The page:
Question: Sorry. I was saying that she specifically mentioned just two countries, the United States and Britain, and no one else. So, I mean, there is clearly… this is triggered by an event in the United States, which does point to racism, but I mean, when you… when the Human Rights Council is doing its… I mean, China is about to become a member, Uyghurs. I mean, it's just… it defies credibility. And since the focus is on the United States and Britain, in her case — I don't know — it kind of, like, loses credibility, I think.
Deputy Spokesman: I think you're actually reflecting your own personal opinion and your own personal biases on this topic. I mean, my basic point still stands — that every country, even the countries that are lauded in other aspects or countries with different constitutional protections concerning the treatment of races, every country has to look at this seriously, because all countries have had these problems. Amina Mohammed spoke, actually, very eloquently this morning about how her own personal experiences have shaped her, and she's had to deal with problems having to do with the colour of her own skin throughout her own life. The Secretary‑General is very aware that there are problems here at the United Nations itself, and so he is also encouraging staff to look at this issue. And as you know, he's initiated a programme so that the UN itself deals with racial issues. The bottom line is the problem will not be solved from running away from it or for refusing to see it, and the problem cannot be solved by saying, until everyone is good, it doesn't merit discussion. Okay. So, after that, I believe Edie has a question.
Question: Thank you, Farhan. It's sort of a follow‑up question to both Majeed and to James. Is the Secretary‑General actively trying to engage the Chinese and the Indians, the two most populous countries in the world? And on the same matter, is… I mean on a different matter, is he trying to engage Turkey and Iraq, because we are talking about an incursion into the sovereignty of another country?
Deputy Spokesman: Certainly, on both topics, we'll be engaged at various levels. I don't think I'll be able to state in either case what specific officials we're contacting at this point. But, yes, we have our various concerns, and we're reaching out at various levels to make sure that, in both cases, maximum restraint is followed. And Majeed has another question.
Question: Yes, Farhan. I just wanted to ask about, you know, Security Council still hasn't adopted a resolution or a common position with regard to COVID‑19, this global pandemic. And we're seeing every country is dealing with it by their own. There's no global consensus on how to deal with this. And in the beginning, we see… we saw this urgency from Secretary‑General to have such a position, a common consensus among the Council members and others. Has the Secretary‑General [given] up on the Council reaching a consensus on this? Especially, we are not seeing much urgency at the Council level to have a resolution with regard to COVID‑19.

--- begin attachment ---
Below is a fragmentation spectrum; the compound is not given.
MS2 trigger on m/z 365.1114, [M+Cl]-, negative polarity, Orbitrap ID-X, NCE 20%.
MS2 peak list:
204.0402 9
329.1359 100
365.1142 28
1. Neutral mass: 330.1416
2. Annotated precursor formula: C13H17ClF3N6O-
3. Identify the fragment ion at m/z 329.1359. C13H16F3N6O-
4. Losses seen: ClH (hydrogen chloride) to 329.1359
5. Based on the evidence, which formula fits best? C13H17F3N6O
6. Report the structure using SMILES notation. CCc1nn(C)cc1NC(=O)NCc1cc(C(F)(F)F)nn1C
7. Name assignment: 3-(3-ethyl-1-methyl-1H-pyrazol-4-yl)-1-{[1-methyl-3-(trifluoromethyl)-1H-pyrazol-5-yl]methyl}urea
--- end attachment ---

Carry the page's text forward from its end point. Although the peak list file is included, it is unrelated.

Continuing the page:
Deputy Spokesman: No, he hasn't given up. Obviously, it's been frustrating, and the Secretary‑General, if you've seen his recent interviews, has made clear his frustrations at the lack of international unity in terms of dealing with COVID‑19. It has been frustrating and has made our ability to deal with the pandemic on a worldwide scale much more difficult, but he continues to hope that the Security Council will come together, and we do need to hear from the Security Council whenever it can do so. Abdelhamid?
Question: Thank you, Farhan, again. The statement issued by 50 UN human rights independent experts about the annexation of the West Bank on 1 July by Israel — have you received the letter, that the SG's shared this letter? It concludes that… it enumerates the number of human rights violations that come from Israeli [inaudible] Palestinian — it records at least about 20, at least, areas of violation. And it also put the blame on the United States for protecting such a country. Is that country qualified to talk to people about human rights [inaudible] on what shouldn't… what this party should do or shouldn't?
Deputy Spokesman: Well, as regards to the views of the human rights rapporteurs, their views are in their own independent expertise, and I have nothing further to say in terms of comment about that. The Secretary‑General's own views and the views of Nickolay Mladenov and the other senior officials dealing with this are clear. We have been opposed to annexation. We're opposed to unilateral steps that harm the two‑State solution. And as we get closer to the start of July, if there's anything further that needs to be said from our end, we will say it. But, you'll have seen what we've said, including in the briefings to the Security Council and in the remarks by the Secretary‑General, and we stick to those. And unless I see any further questions, I will now turn the floor over to Reem Abaza.
Correspondent: No. Hi.
Deputy Spokesman: Oh, wait. One more?
Correspondent: I did have a comment. I feel that, in America, the real people who have a right to a bigger voice are the indigenous Indians who were eradicated by the new settlers in America over the years. I think, historically, those people really have a right to be unhappy and feel that they're not equal citizens. Going back to Africa, unfortunately, I think, personally — this is personal — we have to go back to history, where in Africa, the chiefs enslaved their own people and then, unfortunately, commercially with not quite legitimate whites arranged for them to come to the new world, America, and be slaves. But it started in Africa, unfortunately.
Deputy Spokesman: Thank you, and your point is noted. I'd like to remind you, though, Gloria, that these are briefings at which the reporters are to ask questions. But, yes, your point is noted. And of course, we do have a Special Rapporteur who reports to the Human Rights Council on indigenous affairs, as well. And with that, I will turn the floor over to Reem Abaza. Reem, the floor is yours.